ORLANDO, Fla. -- A chemist who collected and tested air samples from the trunk of Casey Anthony's car testified Wednesday that he couldn't say for sure there was ever a body inside of it, statements that conflict with prosecutors' experts.
Defense witness Michael Sigman pulled the samples from Anthony's trunk six days after Anthony was arrested on murder charges of her 2-year-old daughter, Caylee. The child's skeletal remains were discovered in a wooded area in December 2008. He was one of five witnesses to take the stand as the defense continued to attack the prosecution's contentions that the toddler was suffocated by duct tape and then spent at least some time in the trunk.
"I cannot conclusively determine that there were human remains in the trunk," said Sigman, a chemistry professor at the University of Central Florida.
Anthony is charged with first-degree murder in her child's death. She has pleaded not guilty and faces a possible death sentence if convicted. The defense says the toddler drowned in her grandparents' swimming pool.
Anthony's defense team also called a geologist, toxicologist and fiber analyst -- all from the FBI -- as witnesses on Day 25 of the trial, which was only a half-day because of a prior commitment for Judge Belvin Perry.
Sigman's testimony conflicted with research scientist Arpad Vass, a former colleague at Oak Ridge National Laboratory. Vass, a witness for the prosecution, said he determined human decomposition in the trunk based on an unusually high amount of chloroform found on a carpet stain.
Prosecutor Jeff Ashton pointed out during his cross-examination of Sigman that by the time he collected his air samples, the trunk's carpet and spare tire cover had been removed.
"So your samples only tell you want was in the air, it doesn't tell you where (any gasses) came from, correct?" Ashton said.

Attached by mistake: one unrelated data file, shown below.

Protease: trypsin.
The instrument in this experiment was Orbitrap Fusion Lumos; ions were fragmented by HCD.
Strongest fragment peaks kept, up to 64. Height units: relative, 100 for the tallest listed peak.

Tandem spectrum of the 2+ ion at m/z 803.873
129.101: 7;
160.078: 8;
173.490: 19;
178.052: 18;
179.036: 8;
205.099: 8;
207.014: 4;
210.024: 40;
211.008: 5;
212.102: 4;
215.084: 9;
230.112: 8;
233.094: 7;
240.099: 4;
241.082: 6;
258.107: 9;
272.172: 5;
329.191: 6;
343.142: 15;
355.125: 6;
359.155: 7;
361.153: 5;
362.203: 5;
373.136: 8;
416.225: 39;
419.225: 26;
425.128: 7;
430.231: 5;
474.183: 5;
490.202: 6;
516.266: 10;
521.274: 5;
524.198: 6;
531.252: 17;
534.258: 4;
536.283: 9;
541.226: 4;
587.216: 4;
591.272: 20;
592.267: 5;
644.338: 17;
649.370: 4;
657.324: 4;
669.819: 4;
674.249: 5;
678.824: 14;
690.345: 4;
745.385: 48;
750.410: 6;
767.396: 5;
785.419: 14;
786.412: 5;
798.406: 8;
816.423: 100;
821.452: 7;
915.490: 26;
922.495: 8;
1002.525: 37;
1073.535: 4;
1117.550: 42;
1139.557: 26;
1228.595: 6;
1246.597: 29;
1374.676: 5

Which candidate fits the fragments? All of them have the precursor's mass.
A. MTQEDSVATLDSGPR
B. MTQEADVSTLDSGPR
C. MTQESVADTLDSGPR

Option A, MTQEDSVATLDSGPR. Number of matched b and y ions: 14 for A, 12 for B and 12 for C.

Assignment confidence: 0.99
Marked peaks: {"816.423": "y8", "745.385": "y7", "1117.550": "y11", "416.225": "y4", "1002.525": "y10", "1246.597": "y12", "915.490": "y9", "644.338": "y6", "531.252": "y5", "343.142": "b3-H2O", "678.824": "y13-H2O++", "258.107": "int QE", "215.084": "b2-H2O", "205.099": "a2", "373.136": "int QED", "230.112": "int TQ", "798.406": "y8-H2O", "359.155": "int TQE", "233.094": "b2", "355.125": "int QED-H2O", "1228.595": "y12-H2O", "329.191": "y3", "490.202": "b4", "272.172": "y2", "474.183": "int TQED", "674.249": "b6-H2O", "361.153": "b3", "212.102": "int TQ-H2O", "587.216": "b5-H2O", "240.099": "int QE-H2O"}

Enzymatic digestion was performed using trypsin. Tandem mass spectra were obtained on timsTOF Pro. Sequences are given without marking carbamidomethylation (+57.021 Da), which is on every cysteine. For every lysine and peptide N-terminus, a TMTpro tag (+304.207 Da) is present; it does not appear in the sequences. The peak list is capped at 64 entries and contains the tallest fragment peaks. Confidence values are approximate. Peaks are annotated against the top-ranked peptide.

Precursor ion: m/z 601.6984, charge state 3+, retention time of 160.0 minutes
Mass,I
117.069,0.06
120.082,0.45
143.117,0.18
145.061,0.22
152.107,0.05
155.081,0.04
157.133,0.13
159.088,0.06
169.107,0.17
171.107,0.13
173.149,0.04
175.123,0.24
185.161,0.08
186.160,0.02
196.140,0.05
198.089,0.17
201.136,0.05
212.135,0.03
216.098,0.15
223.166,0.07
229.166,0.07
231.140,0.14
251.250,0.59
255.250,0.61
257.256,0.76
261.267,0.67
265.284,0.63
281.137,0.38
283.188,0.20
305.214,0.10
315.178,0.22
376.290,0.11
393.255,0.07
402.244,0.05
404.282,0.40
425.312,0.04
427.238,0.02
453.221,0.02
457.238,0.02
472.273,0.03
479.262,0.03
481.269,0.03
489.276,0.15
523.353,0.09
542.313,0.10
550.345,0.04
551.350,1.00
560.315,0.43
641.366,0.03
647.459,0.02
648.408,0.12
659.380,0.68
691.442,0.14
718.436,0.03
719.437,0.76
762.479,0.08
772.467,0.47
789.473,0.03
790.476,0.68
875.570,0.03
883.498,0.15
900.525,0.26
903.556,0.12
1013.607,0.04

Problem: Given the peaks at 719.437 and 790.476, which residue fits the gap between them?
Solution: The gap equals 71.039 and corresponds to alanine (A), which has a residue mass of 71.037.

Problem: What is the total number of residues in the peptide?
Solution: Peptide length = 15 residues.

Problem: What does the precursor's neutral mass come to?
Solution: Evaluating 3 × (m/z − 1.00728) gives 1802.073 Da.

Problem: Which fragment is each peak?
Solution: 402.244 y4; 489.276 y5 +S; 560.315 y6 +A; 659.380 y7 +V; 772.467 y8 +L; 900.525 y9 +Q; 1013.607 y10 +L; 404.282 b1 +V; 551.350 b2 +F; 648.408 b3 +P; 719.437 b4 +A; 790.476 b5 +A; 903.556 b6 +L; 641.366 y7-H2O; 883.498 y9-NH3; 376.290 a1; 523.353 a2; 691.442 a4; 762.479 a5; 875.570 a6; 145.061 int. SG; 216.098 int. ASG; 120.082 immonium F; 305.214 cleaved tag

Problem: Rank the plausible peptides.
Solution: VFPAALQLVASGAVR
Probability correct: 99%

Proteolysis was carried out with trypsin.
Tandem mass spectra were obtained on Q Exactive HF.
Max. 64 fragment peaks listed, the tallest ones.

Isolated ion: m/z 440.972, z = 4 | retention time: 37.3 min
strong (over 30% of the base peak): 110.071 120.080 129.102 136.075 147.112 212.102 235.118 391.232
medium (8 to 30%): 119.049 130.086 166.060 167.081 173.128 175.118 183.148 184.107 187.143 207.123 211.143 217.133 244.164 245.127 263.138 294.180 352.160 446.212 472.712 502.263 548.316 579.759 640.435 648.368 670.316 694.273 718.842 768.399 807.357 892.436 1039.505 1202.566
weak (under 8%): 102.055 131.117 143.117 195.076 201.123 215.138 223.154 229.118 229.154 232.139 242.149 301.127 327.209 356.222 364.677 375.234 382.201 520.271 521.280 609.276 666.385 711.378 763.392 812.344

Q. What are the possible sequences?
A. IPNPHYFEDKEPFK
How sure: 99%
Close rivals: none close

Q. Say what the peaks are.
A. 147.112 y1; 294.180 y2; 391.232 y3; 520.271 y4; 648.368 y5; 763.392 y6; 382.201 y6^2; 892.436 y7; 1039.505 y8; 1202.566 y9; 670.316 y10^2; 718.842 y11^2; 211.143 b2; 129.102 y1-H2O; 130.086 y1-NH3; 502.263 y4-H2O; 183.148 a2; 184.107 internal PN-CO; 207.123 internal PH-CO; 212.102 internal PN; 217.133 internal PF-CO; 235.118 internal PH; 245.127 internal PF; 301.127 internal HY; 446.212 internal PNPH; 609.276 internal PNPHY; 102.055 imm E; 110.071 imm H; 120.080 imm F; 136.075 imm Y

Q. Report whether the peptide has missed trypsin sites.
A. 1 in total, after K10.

"Yes," Sigman responded.
Ashton also noted that Sigman didn't have the collection instrument Vass recommended and therefore couldn't take a large sample.
Sigman only found "traces" of chloroform and a primary presence of gasoline, but Ashton got him to acknowledge the chloroform present could have come from a source other than cleaning supplies like a bottle of bleach.
"There's nothing in our results that indicate the source of chloroform...we simply know it's there," Sigman acknowledged.
Chloroform or other signs of human decomposition could not be found on any of the clothing from Casey Anthony's closet, or on trash and debris from the trunk, FBI hair and fiber analyst Karen Lowe testified.
Lowe also said that of hundreds of hairs collected from items at the Anthony home and inside the car, only one exhibited any characteristics of human decomposition.
FBI geologist Maureen Bottrell testified that she analyzed 22 pairs of shoes taken from the Anthony home. She said three pairs of shoes had significant enough amounts of soil to compare with samples taken from the site where Caylee's were found. But she found the soil on those shoes differed.
Perry had originally hoped the jury could start deliberations next week, but that timeline will likely be delayed at least a week. The state has already notified him of its intention to call rebuttal witnesses before closing arguments.